Youth Collaboratory staff and board members have conducted thirty-one meetings with Congressional offices during this critical period between March 12 and March 25. To maximize limited time and resources, twenty of the thirty-one meetings were with members of the three appropriations subcommittees with jurisdiction over Runaway and Homeless Youth programs, Youth Mentoring Grants, and the Youth Homelessness Demonstration Projects. In addition to these meetings, Youth Collaboratory submitted several dozen ‘programmatic requests’ --the formal process by which constituents can recommend increased funding for individual programs-- as well as ‘report language requests’ to ask that Congress include clarifying instructions to the Family and Youth Services Bureau on the essential role of prevention services for BCP and TLP grantees. Furthermore, Youth Collab met with the Democratic and Republican staff members of the appropriations subcommittees to directly discuss the positive impact of these programs for local organizations and our nation’s most vulnerable youth.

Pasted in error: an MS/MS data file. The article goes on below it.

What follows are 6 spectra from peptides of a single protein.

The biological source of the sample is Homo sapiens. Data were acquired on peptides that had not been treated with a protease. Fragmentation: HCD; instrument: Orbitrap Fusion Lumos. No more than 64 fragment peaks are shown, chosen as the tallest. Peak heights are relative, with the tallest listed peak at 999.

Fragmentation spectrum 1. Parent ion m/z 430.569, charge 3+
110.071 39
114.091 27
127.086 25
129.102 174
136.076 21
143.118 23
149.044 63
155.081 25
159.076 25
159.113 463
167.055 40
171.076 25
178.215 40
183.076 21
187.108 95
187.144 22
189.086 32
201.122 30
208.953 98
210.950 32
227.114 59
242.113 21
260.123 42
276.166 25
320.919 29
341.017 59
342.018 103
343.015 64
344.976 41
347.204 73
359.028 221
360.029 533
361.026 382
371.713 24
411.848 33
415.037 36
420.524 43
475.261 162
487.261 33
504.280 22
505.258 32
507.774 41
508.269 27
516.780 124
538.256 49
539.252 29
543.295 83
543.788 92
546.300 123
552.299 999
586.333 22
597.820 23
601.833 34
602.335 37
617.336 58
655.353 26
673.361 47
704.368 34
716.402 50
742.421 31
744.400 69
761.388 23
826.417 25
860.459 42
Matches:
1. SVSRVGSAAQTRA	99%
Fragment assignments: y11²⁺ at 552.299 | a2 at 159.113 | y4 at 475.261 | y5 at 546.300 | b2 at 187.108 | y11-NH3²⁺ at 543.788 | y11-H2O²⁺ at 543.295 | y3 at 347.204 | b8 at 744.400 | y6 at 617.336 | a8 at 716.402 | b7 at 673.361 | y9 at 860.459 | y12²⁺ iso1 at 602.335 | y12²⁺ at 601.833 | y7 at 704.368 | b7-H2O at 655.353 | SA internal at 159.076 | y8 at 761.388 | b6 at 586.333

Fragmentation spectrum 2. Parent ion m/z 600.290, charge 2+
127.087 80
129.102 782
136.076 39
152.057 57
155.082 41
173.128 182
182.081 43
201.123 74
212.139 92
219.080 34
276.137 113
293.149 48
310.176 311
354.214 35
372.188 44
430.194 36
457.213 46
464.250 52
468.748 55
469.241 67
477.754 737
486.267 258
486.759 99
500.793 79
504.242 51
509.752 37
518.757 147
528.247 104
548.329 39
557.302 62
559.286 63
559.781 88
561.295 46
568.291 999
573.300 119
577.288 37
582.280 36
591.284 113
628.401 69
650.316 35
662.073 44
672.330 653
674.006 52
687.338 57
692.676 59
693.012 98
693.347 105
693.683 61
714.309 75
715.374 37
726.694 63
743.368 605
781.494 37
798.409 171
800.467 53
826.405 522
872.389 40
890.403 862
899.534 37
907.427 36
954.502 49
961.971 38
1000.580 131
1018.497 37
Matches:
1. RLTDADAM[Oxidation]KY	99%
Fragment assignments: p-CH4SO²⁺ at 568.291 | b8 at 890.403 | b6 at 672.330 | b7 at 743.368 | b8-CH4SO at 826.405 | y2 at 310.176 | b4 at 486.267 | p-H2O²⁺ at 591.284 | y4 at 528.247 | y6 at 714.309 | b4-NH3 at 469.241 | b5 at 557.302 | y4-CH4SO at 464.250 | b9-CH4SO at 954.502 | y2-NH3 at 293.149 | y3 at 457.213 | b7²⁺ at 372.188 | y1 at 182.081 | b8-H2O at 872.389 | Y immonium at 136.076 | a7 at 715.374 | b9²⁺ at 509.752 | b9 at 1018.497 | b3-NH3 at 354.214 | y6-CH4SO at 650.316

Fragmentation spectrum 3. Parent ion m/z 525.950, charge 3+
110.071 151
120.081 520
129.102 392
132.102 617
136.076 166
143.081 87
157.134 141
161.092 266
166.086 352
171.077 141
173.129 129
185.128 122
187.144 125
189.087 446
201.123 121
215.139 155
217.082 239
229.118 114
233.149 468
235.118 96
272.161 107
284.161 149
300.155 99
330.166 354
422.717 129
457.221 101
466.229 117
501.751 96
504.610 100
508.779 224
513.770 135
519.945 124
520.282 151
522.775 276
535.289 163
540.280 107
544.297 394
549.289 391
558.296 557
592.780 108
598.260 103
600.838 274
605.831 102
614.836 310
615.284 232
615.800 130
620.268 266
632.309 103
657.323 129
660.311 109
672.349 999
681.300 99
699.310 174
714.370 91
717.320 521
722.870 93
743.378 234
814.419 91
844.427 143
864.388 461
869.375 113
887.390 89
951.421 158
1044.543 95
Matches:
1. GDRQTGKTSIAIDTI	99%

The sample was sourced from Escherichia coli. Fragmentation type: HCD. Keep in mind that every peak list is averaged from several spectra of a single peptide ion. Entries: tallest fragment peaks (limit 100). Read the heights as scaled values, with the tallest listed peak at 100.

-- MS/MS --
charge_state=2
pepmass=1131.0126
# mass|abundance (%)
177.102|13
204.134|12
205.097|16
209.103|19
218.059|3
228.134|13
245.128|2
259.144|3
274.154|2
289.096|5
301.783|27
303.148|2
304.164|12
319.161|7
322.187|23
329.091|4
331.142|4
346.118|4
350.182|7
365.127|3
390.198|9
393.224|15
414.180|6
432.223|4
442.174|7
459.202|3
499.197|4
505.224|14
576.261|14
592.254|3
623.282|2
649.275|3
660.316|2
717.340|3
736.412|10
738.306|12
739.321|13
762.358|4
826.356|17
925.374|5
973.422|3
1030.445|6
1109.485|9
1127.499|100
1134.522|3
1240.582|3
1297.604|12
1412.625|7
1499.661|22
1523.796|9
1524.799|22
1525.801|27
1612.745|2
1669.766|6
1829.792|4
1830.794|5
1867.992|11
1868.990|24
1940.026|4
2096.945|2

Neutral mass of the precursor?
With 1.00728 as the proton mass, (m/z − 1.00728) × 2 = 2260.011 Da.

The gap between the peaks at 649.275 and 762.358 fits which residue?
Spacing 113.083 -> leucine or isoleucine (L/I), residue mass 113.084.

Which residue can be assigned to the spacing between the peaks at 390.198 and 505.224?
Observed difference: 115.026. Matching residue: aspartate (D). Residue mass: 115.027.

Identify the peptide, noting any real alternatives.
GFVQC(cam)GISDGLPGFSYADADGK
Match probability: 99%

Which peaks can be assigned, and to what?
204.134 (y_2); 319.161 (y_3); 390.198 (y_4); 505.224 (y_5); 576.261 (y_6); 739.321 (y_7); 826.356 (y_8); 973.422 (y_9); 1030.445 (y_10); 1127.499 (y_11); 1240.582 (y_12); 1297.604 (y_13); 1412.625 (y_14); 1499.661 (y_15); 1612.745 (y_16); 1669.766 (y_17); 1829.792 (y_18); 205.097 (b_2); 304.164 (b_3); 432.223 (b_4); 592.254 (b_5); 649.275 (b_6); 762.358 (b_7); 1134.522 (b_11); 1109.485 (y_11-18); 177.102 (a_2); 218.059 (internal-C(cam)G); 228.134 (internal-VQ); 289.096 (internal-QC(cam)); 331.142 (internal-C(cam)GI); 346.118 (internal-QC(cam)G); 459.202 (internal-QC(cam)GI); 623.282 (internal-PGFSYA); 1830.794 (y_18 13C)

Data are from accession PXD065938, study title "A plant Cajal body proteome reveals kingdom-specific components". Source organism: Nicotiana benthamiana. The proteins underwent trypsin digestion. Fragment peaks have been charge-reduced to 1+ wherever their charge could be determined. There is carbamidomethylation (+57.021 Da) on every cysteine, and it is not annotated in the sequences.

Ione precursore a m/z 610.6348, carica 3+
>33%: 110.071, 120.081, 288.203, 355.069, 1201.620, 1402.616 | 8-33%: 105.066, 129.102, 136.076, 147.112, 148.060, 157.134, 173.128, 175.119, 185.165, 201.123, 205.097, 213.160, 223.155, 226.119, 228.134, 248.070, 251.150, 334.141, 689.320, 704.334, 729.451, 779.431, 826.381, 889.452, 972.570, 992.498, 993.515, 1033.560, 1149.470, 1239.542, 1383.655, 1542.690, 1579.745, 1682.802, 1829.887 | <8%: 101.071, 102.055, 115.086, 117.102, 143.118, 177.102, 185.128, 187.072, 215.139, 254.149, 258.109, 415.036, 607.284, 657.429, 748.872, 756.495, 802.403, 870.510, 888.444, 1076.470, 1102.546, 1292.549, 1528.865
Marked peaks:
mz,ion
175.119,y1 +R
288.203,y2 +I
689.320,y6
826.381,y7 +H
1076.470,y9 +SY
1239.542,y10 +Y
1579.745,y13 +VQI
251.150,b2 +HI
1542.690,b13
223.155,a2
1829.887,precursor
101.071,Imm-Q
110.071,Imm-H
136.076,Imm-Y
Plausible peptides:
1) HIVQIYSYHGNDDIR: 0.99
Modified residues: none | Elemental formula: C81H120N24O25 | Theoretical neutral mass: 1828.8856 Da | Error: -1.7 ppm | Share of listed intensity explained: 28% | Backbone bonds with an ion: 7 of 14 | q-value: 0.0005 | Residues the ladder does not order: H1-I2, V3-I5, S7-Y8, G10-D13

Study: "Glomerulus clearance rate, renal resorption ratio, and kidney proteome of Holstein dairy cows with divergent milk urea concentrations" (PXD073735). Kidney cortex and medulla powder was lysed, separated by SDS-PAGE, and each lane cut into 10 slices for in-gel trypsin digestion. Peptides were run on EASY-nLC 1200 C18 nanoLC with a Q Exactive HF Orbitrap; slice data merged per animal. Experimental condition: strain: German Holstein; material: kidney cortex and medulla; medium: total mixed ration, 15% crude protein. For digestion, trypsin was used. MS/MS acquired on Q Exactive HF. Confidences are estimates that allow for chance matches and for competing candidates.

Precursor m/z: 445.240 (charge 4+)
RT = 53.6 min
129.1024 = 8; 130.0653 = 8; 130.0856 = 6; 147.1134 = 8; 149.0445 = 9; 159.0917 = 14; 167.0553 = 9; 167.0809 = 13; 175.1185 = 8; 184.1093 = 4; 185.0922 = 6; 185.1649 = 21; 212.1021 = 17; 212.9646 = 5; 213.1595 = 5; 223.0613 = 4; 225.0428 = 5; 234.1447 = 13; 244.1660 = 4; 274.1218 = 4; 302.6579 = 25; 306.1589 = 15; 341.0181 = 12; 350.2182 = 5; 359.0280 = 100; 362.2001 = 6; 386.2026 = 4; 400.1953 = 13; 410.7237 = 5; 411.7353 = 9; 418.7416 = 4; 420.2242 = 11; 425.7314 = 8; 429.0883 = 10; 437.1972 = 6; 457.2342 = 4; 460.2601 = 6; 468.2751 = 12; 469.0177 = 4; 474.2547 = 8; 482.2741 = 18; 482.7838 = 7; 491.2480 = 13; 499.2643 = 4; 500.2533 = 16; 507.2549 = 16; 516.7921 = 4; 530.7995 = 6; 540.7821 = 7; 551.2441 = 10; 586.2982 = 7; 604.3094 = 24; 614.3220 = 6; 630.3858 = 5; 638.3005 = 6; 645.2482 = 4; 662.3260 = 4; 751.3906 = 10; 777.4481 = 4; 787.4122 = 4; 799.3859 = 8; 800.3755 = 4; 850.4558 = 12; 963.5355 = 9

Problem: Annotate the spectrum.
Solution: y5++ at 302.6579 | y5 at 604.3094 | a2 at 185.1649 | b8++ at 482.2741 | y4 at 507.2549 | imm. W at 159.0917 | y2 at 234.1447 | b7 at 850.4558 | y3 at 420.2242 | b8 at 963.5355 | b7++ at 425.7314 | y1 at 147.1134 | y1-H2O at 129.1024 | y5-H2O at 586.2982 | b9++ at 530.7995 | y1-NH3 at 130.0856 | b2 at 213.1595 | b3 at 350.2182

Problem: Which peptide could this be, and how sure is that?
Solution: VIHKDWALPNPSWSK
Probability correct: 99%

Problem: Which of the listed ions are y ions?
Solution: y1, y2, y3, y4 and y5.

Additionally, Youth Collaboratory would like to thank every member organization who contacted their members of Congress to request they join the Youth Mentoring Grants and Runaway and Homeless Youth sign-on letters for FY20.  Both letters received robust numbers of signatures in the House and are a positive reflection of the field’s collective advocacy. 

Finally, on Monday, March 25, Youth Collaboratory co-hosted a reception on Capitol Hill celebrating International Women’s History Month and the importance of mentoring. Congresswoman Brenda Lawrence of Detroit and Congresswoman Sheila Jackson Lee of Houston delivered remarks and spoke with over 50 girls and young women from local area youth service and mentoring organizations.  Co-hosted with MENTOR, Girls Inc., Boys and Girls Clubs of America, YMCA, YWCA, the National Disabilities Mentoring Coalition, and Dream Academy, the reception highlighted the importance of women in leadership positions, and the power of women mentors in the lives of young women.